This is a finding aid. It is a description of archival material held in the Wilson Library at the University of North Carolina at Chapel Hill. Unless otherwise noted, the materials described below are physically available in our reading room, and not digitally available through the World Wide Web. See the Duplication Policy section for more information.
|3 feet of linear shelf space (approximately 2000 items)
|Correspondence, sermons, lectures, lessons for Bible classes, notebooks, military records, drafts and offprints of articles, subject and research files, and photographs comprise the collection of Robert G. Bratcher, a white Southern Baptist minister and translator of the New Testament for the 1966 edition titled Good News for Modern Man. Correspondence is largely professional in nature and pertains to Bratcher's biblical scholarship and his affiliation with organizations including the American Bible Society from which he resigned in 1981 following a controversy with Christian fundamentalists. Military records reflect Bratcher's service in the United States Navy Reserve in the 1940s and 1950s. The collection also includes newspaper clippings, financial items, printed materials, and files on the New Testament edition titled Today's English Version. Of interest are materials related to the country of Brazil where Bratcher was born in 1920 to missionary parents from Kentucky. Materials include an original 1937 diary documenting a trip into Brazil's interior, a typed edition of his father Lewis Bratcher's 1925 journals from "An Exploratory Visit to the Interior of Brazil," and photographs of students and faculty at the Colegio Batista Brasileiro in Campos, Brazil during the 1920s.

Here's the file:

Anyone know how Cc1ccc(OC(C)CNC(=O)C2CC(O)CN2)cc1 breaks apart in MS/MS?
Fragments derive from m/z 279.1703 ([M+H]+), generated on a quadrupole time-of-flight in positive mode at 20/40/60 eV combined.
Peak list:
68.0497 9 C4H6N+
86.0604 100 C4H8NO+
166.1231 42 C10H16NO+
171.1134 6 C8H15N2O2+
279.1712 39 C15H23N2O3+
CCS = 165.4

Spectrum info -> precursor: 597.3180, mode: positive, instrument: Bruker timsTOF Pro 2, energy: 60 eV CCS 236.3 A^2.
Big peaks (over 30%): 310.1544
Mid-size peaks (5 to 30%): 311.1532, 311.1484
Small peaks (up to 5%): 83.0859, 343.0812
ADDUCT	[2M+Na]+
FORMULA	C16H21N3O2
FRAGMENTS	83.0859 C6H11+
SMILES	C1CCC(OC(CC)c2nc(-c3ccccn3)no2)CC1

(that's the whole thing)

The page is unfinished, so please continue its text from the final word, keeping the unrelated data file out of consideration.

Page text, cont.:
|Bratcher, Robert G.
|University of North Carolina at Chapel Hill. Library. Southern Historical Collection.
Encoded by: Laura Smith
Processed by Nicole Cvjetnicanin, March 2019Back to Top
The following terms from Library of Congress Subject Headings suggest topics, persons, geography, etc. interspersed through the entire collection; the terms do not usually represent discrete and easily identifiable portions of the collection--such as folders or items.
Clicking on a subject heading below will take you into the University Library's online catalog.Back to Top